Land :Talking about land, land based agriculture is still the mainstay of a majority of rural people in poorer countries, with the world rural population still at 46%, and south-Asia having 67% of its people living in villages. For about 65% of south-Asian people, farming is the primary livelihood source, but the availability of arable land (in hectares per person) has gone down sharply over the last 55 years, and is projected to decrease even further (graph below from FAO 2009)– showing their increasing marginalization compared to better off urban people. This become more acute when we consider that in the richer OECD countries, less than 20% of the population lives in villages, with less than half that depending on agriculture for livelihoods. This decline is not only for a population increase, but also because of large scale farm land grab in the name of mining, industrialisation, dams, urbanization etc. Even in India, agricultural income has sharply declined from over 25% of national GDP in early 1990s to about 14% now, while the number of people dependent on agricultural livelihoods is about 56%.
F 5 : Agricultural land availability sharply declines in per person term.
If we think of water, while an average American consumes over 1620 cubic meters of this life giving ‘resource’, countries like Syria, Sudan, Somalia and several others in Africa faces huge conflicts largely due to lack of water, at less than 600-800 Cubic meters per person per year (the UN defines water scarcity at below 1000 CuM/yr per capita). Again it is not the population figure, but the lifestyle consumption which is driving the water unsustainability. Since 1950, the world population doubled, but the water use more than tripled, largely due to lifestyle consumption.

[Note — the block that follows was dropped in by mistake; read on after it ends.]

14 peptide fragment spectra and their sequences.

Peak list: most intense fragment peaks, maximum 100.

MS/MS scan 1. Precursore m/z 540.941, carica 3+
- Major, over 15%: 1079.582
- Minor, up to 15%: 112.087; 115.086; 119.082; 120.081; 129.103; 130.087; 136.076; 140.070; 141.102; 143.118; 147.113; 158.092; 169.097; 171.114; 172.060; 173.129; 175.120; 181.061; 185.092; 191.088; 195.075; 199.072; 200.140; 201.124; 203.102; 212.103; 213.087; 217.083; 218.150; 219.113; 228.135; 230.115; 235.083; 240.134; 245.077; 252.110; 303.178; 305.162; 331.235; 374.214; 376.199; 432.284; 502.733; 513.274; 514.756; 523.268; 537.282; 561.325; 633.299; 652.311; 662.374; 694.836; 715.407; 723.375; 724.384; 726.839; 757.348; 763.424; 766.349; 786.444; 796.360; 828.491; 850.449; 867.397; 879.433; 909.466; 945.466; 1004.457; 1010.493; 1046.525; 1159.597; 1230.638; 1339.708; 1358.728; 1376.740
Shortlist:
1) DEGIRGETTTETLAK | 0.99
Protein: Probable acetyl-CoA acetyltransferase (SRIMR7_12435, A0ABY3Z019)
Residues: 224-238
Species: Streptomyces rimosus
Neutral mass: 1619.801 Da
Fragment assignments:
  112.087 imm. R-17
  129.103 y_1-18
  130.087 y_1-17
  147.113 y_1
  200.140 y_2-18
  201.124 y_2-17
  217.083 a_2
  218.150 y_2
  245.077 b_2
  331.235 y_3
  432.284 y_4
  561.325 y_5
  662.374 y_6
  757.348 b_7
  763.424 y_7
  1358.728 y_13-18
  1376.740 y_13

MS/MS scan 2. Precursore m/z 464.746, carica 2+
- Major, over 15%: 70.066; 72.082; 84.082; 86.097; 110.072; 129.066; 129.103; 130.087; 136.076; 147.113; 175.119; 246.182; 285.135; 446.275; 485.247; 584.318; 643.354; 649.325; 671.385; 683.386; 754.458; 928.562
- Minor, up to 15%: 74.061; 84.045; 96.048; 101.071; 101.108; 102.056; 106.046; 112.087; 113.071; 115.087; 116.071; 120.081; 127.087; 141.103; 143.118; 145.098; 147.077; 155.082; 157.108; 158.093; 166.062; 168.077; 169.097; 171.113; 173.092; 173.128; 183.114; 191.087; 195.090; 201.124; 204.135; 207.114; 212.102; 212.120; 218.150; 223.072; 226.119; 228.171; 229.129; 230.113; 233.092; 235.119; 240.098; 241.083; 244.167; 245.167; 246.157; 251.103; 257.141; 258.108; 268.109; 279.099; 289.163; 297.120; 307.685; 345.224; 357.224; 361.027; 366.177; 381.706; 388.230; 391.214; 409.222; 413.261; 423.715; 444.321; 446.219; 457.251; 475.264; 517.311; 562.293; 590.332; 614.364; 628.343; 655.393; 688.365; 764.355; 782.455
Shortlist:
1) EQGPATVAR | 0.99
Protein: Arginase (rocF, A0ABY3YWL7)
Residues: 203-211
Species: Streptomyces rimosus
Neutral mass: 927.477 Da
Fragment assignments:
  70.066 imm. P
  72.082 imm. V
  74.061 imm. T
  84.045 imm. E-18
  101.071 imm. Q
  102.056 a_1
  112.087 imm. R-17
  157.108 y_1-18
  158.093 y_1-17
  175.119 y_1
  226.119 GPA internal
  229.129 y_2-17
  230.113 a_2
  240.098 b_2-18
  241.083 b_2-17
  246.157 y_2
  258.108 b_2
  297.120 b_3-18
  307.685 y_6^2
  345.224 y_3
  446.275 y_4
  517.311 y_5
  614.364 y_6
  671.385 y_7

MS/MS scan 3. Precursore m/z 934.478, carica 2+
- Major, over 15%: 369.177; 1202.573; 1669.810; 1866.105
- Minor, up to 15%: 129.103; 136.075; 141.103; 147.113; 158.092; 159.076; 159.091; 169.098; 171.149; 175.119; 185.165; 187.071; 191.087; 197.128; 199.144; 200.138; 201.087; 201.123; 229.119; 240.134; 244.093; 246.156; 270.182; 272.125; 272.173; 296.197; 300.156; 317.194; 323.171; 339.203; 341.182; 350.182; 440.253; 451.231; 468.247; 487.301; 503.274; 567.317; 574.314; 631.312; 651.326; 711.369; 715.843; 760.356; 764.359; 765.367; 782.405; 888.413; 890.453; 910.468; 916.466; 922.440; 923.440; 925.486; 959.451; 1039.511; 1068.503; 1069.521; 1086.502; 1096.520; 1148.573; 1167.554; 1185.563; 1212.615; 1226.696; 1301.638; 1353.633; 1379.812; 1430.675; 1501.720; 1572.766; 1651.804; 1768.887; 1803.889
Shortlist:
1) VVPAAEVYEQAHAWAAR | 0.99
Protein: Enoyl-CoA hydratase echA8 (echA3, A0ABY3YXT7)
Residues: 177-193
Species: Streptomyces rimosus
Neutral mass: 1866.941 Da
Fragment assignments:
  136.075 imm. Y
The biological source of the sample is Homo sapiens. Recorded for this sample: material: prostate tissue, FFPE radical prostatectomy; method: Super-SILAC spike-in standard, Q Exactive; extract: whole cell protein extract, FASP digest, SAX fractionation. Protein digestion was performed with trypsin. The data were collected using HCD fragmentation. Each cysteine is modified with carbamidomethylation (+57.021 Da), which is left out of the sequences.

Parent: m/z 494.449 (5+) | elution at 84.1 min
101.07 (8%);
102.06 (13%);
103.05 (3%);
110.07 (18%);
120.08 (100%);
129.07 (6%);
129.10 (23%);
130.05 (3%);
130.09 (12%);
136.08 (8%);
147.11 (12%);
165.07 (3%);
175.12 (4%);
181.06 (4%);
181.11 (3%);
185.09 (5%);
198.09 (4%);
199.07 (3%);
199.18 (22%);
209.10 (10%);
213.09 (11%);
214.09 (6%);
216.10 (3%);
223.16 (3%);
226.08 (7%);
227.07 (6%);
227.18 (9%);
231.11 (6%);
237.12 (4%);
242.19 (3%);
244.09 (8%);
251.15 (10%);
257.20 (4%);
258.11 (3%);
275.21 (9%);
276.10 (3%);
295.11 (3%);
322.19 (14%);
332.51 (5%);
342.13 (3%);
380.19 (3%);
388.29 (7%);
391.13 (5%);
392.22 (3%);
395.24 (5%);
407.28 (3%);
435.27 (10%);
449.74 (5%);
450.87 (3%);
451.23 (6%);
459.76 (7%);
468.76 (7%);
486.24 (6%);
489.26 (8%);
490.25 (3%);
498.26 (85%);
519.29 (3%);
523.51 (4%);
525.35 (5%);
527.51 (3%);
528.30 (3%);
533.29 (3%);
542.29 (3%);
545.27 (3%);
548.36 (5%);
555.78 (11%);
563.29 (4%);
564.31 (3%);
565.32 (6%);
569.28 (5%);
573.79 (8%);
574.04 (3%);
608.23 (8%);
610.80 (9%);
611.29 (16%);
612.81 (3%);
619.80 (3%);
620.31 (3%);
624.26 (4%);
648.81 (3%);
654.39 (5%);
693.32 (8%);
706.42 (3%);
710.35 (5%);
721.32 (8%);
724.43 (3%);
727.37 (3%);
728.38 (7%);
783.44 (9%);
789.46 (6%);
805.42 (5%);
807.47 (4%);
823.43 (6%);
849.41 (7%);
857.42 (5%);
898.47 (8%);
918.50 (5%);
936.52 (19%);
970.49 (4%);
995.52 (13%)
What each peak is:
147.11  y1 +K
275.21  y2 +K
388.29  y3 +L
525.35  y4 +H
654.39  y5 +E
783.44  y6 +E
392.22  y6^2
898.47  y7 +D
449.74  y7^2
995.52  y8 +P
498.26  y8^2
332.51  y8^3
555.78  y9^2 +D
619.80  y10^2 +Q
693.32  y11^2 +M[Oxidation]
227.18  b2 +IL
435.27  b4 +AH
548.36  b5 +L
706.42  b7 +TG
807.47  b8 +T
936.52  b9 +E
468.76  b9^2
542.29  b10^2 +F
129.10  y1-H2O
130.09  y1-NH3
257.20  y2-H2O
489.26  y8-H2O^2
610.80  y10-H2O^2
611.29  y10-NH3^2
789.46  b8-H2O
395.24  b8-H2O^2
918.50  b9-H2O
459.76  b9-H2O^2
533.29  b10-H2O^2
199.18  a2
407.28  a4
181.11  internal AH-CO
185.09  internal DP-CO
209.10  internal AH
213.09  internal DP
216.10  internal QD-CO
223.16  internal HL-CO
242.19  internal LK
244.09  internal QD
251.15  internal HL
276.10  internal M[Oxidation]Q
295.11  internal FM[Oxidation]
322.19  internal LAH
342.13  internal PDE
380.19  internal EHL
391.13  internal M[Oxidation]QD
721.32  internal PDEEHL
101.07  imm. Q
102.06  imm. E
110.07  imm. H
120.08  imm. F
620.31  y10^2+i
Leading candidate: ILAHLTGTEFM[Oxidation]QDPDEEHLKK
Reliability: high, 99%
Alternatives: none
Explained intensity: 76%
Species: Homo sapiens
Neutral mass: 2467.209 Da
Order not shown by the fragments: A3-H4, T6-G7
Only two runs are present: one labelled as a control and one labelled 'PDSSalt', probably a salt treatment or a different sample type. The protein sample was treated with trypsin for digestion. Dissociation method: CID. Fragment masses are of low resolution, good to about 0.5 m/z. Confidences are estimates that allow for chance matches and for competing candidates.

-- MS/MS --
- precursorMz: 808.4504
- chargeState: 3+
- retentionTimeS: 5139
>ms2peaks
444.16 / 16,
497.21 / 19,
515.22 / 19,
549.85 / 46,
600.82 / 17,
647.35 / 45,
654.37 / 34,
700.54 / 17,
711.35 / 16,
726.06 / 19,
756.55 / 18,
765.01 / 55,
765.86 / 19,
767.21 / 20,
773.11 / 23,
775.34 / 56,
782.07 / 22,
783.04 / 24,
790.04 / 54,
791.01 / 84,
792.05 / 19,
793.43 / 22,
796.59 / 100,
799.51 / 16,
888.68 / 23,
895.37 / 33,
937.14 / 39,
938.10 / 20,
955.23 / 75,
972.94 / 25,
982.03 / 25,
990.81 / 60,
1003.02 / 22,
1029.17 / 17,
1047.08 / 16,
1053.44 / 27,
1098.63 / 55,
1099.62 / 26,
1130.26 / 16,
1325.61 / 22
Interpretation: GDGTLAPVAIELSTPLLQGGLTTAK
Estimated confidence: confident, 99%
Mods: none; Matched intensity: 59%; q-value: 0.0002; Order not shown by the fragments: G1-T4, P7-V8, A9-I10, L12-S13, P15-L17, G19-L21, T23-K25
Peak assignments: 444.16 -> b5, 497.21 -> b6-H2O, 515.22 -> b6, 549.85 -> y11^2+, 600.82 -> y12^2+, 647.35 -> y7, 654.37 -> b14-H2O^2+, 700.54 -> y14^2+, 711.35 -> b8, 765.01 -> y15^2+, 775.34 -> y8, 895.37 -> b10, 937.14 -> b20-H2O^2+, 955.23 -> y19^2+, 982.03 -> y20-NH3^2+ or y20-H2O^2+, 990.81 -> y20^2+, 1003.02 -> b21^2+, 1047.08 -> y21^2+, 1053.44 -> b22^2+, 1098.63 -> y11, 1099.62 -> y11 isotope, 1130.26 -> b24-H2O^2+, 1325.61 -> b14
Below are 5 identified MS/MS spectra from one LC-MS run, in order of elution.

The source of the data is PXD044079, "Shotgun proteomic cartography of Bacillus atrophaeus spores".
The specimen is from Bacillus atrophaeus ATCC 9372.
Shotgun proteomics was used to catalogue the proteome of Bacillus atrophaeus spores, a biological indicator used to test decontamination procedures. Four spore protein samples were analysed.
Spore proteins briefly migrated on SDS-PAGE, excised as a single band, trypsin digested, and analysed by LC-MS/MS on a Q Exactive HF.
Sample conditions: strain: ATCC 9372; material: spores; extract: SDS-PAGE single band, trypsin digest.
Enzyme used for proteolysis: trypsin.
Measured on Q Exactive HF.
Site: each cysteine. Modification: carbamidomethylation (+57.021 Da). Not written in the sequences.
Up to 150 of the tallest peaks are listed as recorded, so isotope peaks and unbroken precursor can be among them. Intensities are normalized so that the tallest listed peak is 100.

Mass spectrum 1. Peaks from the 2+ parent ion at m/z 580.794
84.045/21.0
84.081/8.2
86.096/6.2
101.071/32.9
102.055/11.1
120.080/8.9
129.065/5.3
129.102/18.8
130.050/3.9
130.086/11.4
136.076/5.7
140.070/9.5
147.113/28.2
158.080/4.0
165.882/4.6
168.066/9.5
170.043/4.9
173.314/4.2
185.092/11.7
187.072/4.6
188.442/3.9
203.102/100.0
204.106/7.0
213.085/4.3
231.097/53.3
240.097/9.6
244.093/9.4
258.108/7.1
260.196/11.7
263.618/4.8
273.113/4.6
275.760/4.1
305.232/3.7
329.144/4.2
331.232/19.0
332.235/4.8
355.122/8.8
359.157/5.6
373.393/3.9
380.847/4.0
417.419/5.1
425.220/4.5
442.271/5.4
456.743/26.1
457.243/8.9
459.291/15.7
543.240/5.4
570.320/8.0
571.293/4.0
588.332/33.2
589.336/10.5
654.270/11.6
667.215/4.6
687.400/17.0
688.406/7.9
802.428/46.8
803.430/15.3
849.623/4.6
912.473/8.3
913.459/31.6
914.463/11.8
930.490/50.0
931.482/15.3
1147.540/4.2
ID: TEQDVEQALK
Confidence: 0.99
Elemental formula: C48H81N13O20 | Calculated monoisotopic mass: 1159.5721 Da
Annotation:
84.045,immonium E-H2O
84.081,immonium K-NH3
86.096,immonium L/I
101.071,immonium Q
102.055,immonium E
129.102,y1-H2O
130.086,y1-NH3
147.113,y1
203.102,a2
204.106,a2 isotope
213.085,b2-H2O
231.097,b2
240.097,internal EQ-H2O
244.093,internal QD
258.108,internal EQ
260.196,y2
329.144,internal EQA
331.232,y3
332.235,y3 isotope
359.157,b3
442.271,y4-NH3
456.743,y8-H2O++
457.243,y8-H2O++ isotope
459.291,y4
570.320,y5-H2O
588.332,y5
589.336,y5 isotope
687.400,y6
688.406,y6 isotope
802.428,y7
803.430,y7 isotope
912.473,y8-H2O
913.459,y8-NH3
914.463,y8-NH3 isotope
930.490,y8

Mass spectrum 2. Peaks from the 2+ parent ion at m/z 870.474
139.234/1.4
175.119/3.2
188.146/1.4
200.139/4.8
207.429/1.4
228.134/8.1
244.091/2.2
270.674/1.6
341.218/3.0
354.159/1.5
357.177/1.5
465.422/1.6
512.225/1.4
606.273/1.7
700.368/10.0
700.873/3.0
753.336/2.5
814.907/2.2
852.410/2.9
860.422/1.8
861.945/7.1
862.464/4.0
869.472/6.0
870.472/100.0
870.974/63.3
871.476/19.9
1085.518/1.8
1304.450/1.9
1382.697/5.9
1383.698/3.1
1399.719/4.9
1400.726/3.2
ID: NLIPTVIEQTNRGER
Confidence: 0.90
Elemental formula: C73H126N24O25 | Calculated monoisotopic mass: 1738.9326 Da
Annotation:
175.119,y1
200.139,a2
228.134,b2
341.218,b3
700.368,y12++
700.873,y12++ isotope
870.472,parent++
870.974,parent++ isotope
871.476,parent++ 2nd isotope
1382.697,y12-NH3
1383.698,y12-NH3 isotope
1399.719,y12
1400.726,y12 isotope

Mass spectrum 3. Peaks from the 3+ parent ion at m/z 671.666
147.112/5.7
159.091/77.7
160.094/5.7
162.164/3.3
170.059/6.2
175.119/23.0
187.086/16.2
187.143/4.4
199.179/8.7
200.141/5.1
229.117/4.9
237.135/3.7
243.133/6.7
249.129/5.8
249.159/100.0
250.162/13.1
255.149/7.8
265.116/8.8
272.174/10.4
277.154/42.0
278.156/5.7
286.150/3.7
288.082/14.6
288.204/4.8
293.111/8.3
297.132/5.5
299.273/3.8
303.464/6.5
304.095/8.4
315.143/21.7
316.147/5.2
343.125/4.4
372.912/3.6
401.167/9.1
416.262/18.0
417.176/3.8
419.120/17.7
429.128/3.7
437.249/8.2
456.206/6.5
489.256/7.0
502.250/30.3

Energy : If we look at the primary driver of world economy and the largest source of world pollution, energy – and look at the past century (1901-2000), the population increased by a little less than four (4) times, while the energy consumption increased by over 22 times (with its attendant pollution) ! Energy extraction, conversion, transmission and use have a dual impact – it is both an essential enabler for basic human development – putting the deprived at a disadvantage, while having large adverse impacts on both ecology and society. As the figure below shows, the hugely skewed energy consumption figures in favour of the rich countries is putting the poorer communities to face both sharp ends of this sword – deprivation and pollution.